...and he's naturalizing the illegals and all that"--The Physiognomy of Fascism in "Our" 'Merica

Gilbert Hernandez and the Modern Novel

Repost from November 30, 2007

There is not enough to be said of our late 20th Century and early 21st Century Chicano Dickens, the one and only Gilbert Hernandez. Serializing stories that span the Americas from Agoura, Califas to Central America, from Las Vegas to outer space, Hernandez's savvy pen and inks transformed graphic narrative in the United States. He is one of a generation of india ink American seers like Art Spiegelman, Dan Clowes, and Robert Crumb, with graphic visions that reveal vividand luridtales of America North, South, and Central with a line as sure as Dan DeCarlo's and a narrative savvy like Pynchon channeling García Márquez through Frida Kahlo's paintbrush (with Buñuel capturing it all on his instamatic).

All these plaudits, then, as a prelude to an excellent interview from last April with Gilbert Hernandez at The Daily Cross Hatch.

In Tex[t]-Mex, Hernandez cameos as my avatar of cultural osmosis, the epitome of Xicanosmosis--he is that and more. Check out his wares here.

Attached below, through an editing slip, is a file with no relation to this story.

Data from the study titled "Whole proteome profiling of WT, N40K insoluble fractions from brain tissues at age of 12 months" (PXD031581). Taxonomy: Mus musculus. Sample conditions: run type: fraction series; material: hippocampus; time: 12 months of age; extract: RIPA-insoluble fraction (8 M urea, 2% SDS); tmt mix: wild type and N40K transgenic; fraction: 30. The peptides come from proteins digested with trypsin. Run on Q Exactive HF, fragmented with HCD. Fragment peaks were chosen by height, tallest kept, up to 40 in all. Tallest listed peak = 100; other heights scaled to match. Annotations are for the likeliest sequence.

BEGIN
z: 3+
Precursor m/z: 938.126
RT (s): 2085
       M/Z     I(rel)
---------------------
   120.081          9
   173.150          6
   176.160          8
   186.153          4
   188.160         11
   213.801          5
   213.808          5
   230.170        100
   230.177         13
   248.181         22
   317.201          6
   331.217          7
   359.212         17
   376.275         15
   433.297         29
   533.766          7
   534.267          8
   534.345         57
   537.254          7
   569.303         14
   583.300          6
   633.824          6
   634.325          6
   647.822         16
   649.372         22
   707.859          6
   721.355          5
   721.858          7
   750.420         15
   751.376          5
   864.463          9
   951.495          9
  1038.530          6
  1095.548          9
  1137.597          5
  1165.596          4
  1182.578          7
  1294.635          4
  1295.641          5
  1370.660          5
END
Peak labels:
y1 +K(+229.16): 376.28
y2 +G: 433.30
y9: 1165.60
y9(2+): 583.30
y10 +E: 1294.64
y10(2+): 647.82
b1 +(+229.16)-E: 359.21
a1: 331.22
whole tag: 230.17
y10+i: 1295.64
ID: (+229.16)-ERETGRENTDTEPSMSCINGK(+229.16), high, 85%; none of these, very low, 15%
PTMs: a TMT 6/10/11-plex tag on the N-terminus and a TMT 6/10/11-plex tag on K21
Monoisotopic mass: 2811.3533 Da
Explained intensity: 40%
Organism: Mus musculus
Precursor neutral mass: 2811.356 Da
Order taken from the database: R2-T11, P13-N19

You'll be glad you did!



update, November 30, 2009

One of Hernandez's all-time hottest short piece is his illustrated biography of Frida Kahlo; I have a chapter on this piece in Tex[t]-Mex that originally appeared as an essay in NYU Press's Latino Studies collection. A stunning nude of Kahlo by Julien Levy has recently been making the rounds online via Tumblr--Kahlo's expression in the image is striking.

Black Friday Consumer Shilling Event or "I don't need no steenkin ugg boots"

Readers! I have no idea why, but a kindly, talented purveyor of UGG boots from Down Under, has got it into her head that Tex[t]-Mex Galleryblog readers are clamoring to adorn their feet in what she's got to offer! In her own words:

Just in time for Winter, Whoogaboots are offering readers of the Tex[t]-Mex Gallerblog a $20 gift code toward the purchase of their thermofleece ugg boots! Simply enter: 4TEXTMEX into the gift card section of their shopping cart for $20 credit on any item.

If any sales of these peculiar foot garb actually sell (and I know they are popular here on the SDSU campus), I vow to wear a pair to lecture in during the Spring semester!

[pictured above, Alfonso "no steenkin badges" Bedoya from John Huston's amazing Treasure of the Sierra Madre (1948), wearing a pair of posh Whoogaboots while menacing Humphrey Bogart--there's a cool blog posting on the movie here that also includes "Mexican" avatar Bedoya's infamous lines.]

Wednesday, November 18, 2009

Dystopia, Dystopia! Spring 2010, English 549 @ SDSU